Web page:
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Sonus Umbra

Crossover Prog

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Sonus Umbra Spiritual Vertigo album cover
3.85 | 44 ratings | 2 reviews | 20% 5 stars

Excellent addition to any
prog rock music collection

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Studio Album, released in 2003

Songs / Tracks Listing

1. Bone Machines (5:56)
2. Fool's Arcadia (8:40)
3. Man of Anger and Light (4:18)
4. Fascinoma (7:10)
5. Self Erosion (6:03)
6. Amnesia Junkies Pt. I (Pax Americana) (4:19)
7. Amnesia Junkies Pt. II (Pax Iraelica) (3:42)
8. Timequake (5:31)
9. Rust in My Sleep (3:31)
10. Snakes and Ladders (10:58)

Total Time 60:08

Line-up / Musicians

- Andres Aullet / lead vocals
- Luis Nasser / bass, keyboards, acoustic & crunch guitars, odd vocals
- Ricardo Gomez / lead guitars
- Jeff Laramee / drums, vocals

- Lisa Frances / vocals
- John Grant / additional lead guitars

Releases information

The Sound of the Shadow (Self-released)

Thanks to ProgLucky for the addition
and to projeKct for the last updates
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SONUS UMBRA Spiritual Vertigo ratings distribution

(44 ratings)
Essential: a masterpiece of progressive rock music(20%)
Excellent addition to any prog rock music collection(45%)
Good, but non-essential (20%)
Collectors/fans only (14%)
Poor. Only for completionists (0%)

SONUS UMBRA Spiritual Vertigo reviews

Showing all collaborators reviews and last reviews preview | Show all reviews/ratings

Collaborators/Experts Reviews

Review by Muzikman
5 stars Did you ever hear of Spiritual Vertigo? The band Sonus Umbra knows what it is. The point is clear on their new release. This project is all about having a fear of being spiritual and standing up tall without getting dizzy and falling because we believe in a God of our choosing. This serves as a reminder that we are indeed spiritual beings regardless of whom or what we choose to call our God. The problem since the beginning of time is all the arguments humanity has created over this subject, which makes for a "Fool's Arcadia" that promotes "Self Erosion." This album is an improvement on the 2001 release Snapshots From Limbo, which was an excellent release. I was pleased to hear that the band is progressing and developing since their last studio outing.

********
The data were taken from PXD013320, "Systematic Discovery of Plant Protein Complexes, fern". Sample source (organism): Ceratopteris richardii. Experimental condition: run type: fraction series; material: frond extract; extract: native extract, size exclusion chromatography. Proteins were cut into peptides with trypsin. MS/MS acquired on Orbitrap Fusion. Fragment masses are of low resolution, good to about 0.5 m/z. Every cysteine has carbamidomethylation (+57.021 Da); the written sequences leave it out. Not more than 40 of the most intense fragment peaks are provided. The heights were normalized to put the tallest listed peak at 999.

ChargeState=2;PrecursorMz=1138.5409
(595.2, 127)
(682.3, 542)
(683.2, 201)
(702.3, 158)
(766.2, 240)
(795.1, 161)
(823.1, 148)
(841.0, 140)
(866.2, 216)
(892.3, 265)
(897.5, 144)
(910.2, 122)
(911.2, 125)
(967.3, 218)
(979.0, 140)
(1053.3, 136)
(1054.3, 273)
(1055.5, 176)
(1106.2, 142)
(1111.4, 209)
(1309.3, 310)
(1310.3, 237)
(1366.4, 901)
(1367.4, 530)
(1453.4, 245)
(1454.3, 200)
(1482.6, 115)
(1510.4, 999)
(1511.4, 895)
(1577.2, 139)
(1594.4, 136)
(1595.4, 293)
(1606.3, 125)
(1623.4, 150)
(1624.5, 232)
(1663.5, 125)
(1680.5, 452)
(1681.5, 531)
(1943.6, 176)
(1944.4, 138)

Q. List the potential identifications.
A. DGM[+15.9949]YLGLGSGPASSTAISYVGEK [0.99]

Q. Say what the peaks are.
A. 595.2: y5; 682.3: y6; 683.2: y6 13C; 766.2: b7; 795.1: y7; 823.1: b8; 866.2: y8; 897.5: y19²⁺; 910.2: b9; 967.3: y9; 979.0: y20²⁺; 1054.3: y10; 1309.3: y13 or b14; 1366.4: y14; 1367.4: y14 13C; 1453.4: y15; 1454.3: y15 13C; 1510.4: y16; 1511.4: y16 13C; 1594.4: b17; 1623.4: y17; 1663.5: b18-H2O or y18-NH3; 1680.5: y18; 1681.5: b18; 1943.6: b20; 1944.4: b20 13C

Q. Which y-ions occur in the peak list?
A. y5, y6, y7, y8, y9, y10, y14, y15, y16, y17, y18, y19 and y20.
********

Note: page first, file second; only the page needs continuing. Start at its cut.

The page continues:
This music is very progressive, combining the elements of rock and jazz. This band is comparable to a tropical bird displaying its splendid plumage, showing off their colors with a wealth of fusion elements within each track. The Alan Parsons Project came to mind frequently while listening to this CD, particularly with the vocals of Andres Aullet. I did not recognize that aspect on the last album, which indicates that they have indeed improved. The lead guitar playing of Ricardo Gomez (Carlos Alomar, who recorded some great albums with David Bowie, may have been an influence at some point) is superb and the rhythm section of Luis Nasser (bass, keyboards, acoustic guitars) and Jeff Laramee (drums, vocals) are an outstanding team that lays the foundation that this musical stronghold is built upon. Nasser is a fine multi-instrumentalist with an acute ear for the rhythm of each musician in the band; he is the beating heart of the unit.